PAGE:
…in a curious style, as though native speakers of English had gone out of their way to create a document that reads in a carefully and consistently stilted way, fusing a sort of fake and vaguely insulting pidgin with the faintly annoying diction of Yoda out of Star Wars.
In the group’s most recent diatribe, on 16 October, they mocked the agency, writing, “Is NSA chasing shadowses?” and regularly refers to its audience as ThePeoples, as in, “ThePeoples is no believing. ThePeoples is got jokes.”
But while the identity of the Brokers is yet to be revealed, there are some educated guesses about where they are from. Bruce Schneier, CTO of IBM Resilient, in a blog post last May, said he thought it was unlikely that it was a whistleblower, since most of the tools and other cyberweapons were stolen in 2013, and it would be unlikely for someone like that to, “sit on attack tools for three years before publishing.”
He said criminals, rather than publishing the tools, would use them. And random, lucky hackers wouldn’t hoard them either, since they would be, “in danger from half the intelligence agencies in the world.”
That leaves a nation state, he wrote, and given that he doubts Israel or France would do it, and North Korea and Iran don’t have the capability, that means:
The obvious list of countries who fit my two criteria is small: Russia, China, and – I’m out of ideas. And China is currently trying to make nice with the US.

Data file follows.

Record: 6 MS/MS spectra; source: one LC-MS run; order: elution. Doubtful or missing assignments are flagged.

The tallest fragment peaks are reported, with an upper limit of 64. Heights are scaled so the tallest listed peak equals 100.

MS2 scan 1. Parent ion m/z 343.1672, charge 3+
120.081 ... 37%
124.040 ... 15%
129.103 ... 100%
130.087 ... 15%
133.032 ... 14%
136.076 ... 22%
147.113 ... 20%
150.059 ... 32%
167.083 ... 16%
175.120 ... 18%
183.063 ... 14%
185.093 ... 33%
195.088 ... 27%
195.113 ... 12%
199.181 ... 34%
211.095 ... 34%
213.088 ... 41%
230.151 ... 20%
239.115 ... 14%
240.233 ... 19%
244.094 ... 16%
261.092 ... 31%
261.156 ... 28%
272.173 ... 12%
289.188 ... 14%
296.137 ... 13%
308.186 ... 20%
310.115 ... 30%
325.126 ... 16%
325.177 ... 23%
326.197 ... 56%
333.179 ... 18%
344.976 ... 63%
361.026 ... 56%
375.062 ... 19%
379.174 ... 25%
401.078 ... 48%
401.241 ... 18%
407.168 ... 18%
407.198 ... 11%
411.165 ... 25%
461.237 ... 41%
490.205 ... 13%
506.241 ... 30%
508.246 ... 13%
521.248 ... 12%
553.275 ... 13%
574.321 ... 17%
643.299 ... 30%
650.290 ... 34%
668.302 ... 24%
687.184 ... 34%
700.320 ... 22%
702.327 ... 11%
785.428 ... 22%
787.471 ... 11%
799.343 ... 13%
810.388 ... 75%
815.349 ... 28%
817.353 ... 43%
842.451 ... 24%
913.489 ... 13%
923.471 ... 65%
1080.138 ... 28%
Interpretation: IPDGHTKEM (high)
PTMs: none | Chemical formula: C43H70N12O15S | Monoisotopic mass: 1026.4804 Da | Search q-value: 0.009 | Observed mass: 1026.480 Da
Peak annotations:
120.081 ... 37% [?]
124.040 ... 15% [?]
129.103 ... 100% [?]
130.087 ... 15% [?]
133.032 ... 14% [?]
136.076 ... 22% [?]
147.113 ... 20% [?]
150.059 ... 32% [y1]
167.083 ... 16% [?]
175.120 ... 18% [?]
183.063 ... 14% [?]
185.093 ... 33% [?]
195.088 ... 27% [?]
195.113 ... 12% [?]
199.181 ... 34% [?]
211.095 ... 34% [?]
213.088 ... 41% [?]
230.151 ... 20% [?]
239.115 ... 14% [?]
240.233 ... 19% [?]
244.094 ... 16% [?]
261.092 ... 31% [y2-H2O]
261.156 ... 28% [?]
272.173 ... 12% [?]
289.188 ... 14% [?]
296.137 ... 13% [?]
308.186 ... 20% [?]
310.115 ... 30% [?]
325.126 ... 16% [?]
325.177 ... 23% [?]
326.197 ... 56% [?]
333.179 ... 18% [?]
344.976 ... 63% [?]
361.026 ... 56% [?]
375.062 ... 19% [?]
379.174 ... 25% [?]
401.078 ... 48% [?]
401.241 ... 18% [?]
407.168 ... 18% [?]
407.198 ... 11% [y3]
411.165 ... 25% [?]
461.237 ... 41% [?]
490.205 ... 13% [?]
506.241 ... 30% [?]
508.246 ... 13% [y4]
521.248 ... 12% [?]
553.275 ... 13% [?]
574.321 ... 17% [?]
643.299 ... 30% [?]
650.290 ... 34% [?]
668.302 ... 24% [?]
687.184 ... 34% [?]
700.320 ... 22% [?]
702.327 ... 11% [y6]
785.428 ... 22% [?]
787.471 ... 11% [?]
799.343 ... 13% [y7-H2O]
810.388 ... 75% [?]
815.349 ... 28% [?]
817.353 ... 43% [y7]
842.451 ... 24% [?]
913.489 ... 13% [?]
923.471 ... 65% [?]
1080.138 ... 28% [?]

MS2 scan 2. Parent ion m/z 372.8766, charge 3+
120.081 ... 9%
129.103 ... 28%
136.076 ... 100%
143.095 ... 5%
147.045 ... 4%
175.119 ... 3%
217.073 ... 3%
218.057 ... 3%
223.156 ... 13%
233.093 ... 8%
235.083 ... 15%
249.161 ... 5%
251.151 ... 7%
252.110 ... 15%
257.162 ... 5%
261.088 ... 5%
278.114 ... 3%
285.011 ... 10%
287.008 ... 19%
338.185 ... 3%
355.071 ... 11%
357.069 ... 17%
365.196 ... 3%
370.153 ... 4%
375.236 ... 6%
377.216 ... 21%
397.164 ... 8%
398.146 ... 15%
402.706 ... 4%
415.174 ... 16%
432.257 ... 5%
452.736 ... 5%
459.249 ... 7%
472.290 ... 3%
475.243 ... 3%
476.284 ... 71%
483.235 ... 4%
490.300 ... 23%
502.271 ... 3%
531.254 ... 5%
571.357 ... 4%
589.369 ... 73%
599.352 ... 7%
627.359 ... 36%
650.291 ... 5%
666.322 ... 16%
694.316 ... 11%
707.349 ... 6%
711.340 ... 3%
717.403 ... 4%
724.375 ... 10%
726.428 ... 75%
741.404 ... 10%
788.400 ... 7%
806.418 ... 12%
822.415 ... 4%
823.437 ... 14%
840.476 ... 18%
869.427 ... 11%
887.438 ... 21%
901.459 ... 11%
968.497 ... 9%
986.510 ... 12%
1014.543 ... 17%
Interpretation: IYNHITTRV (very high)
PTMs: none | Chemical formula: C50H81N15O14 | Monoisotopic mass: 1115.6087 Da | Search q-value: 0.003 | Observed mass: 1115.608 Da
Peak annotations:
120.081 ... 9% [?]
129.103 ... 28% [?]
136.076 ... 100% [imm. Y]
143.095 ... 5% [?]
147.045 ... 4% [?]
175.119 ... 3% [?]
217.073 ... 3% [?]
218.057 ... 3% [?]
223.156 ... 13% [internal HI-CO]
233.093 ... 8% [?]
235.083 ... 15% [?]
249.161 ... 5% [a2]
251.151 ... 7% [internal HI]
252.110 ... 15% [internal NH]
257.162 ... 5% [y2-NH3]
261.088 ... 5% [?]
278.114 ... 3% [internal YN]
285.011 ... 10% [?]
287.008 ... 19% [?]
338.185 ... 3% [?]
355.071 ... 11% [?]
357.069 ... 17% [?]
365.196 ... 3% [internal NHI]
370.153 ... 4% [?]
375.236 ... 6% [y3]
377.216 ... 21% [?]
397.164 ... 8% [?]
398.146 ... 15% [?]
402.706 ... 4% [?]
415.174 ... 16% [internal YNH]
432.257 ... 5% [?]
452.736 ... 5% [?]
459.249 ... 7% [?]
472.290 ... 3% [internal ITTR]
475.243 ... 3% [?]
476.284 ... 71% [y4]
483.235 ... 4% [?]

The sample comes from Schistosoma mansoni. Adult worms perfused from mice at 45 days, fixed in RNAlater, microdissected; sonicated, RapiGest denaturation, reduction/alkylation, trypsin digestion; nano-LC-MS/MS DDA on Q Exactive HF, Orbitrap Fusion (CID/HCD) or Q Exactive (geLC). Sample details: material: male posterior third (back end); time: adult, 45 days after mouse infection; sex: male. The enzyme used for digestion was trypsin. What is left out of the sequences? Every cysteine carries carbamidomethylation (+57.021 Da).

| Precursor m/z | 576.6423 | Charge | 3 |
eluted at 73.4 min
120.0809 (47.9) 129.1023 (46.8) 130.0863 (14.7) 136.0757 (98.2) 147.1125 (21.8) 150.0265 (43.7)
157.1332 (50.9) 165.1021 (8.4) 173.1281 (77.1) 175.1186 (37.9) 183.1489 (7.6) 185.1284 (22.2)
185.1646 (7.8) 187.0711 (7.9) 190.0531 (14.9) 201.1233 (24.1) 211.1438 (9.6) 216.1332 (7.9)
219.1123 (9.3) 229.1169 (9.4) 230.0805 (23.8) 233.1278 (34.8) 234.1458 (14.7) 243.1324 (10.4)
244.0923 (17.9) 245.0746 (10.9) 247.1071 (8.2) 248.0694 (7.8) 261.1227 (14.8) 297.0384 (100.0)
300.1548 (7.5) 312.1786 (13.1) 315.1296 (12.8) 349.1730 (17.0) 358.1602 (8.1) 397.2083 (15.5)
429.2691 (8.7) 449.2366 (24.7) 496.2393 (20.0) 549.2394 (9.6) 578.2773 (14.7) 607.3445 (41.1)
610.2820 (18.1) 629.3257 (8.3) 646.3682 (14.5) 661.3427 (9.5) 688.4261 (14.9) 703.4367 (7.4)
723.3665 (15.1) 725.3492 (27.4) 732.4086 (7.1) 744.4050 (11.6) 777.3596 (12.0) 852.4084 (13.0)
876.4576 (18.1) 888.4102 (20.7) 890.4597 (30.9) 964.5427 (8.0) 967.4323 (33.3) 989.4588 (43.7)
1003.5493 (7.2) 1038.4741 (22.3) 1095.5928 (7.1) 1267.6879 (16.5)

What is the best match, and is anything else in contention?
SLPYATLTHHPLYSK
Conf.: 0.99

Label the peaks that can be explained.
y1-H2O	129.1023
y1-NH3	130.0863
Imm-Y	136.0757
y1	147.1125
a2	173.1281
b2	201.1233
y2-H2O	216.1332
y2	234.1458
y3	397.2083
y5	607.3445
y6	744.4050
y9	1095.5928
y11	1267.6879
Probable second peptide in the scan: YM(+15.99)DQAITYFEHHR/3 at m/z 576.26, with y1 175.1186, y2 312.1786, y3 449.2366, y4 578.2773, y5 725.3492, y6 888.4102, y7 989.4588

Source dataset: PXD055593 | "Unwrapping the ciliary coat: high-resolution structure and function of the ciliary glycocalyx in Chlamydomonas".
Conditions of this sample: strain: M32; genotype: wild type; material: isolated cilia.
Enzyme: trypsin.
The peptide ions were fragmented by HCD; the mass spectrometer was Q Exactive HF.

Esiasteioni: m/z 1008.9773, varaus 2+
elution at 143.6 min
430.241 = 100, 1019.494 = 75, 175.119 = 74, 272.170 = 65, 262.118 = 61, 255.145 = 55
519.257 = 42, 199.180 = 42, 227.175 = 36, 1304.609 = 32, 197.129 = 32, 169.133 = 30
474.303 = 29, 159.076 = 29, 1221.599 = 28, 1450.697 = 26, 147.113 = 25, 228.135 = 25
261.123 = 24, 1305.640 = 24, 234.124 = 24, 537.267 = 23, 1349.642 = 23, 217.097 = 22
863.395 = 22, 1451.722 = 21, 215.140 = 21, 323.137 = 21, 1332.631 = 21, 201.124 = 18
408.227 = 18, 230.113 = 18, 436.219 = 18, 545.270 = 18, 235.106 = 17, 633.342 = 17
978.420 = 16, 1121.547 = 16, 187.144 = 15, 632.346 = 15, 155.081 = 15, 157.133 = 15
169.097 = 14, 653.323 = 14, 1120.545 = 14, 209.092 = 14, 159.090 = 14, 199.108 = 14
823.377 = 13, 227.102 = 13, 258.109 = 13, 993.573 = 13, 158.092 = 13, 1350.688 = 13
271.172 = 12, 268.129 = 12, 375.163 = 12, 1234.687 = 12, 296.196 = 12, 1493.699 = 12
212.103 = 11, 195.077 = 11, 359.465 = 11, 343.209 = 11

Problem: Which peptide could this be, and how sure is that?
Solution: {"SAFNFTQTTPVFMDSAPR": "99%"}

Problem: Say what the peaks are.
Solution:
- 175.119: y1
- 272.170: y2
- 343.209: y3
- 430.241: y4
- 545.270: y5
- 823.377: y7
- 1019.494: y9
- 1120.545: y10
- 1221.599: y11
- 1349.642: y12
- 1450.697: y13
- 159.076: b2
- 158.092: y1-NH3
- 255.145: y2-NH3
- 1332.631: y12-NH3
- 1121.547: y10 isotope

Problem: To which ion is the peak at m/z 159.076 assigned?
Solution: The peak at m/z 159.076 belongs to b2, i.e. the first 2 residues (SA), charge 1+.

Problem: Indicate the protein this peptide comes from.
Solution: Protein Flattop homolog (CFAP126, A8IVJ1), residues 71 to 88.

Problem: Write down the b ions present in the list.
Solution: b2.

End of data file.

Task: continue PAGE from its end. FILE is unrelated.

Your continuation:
But even Russia as the villain doesn’t make sense, he wrote, since, “these leaked tools are much more valuable if kept secret.”
So there remains plenty of suspicion within the NSA that an insider is involved. One of the three charged so far, contractor Harold T. Martin III, was arrested last year after FBI agents found what they called a “breathtaking” stash of documents and storage devices in his home, garden shed and car – 50 terabytes of classified intelligence data.
He had much of what Shadow Brokers published, but investigators say he may have been hacked himself.
And, as NSA employees told the Times, it could have been one or more of many, many others:
With thousands of employees pouring in and out of the gates, and the ability to store a library’s worth of data in a device that can fit on a key ring, it is impossible to prevent people from walking out with secrets.
Regardless of who is behind the dump, where does this leave businesses? While this debate and discussion rages on, companies of all size and industries remain vulnerable and at risk of attack, says Dan Schiappa, senior vice president and general manager of Products, Sophos.
We’ve reached a turning point. Traditional security methods are no longer enough to prevent cyberattacks. With Shadow Brokers’ ongoing release of stolen NSA tools that are mouthwatering for hackers, but incredibly dangerous for businesses, security as we know it must change.
Companies need to take a predictive approach to security, meaning they must adopt technologies that include defenses that expect and can stop sophisticated attacks. Predictive security includes early detection and prevention with deep learning technology, plus anti-ransomware capabilities that stops complex ransomware, like we’ve already seen with WannaCry, in its tracks.
With the pace at which cybercriminals are innovating, and considering how stealthy they are, you never know when you will get hit. Expect it at any moment and expect repeated, evolved attacks over time – businesses must pay attention to being prepared to stay secure.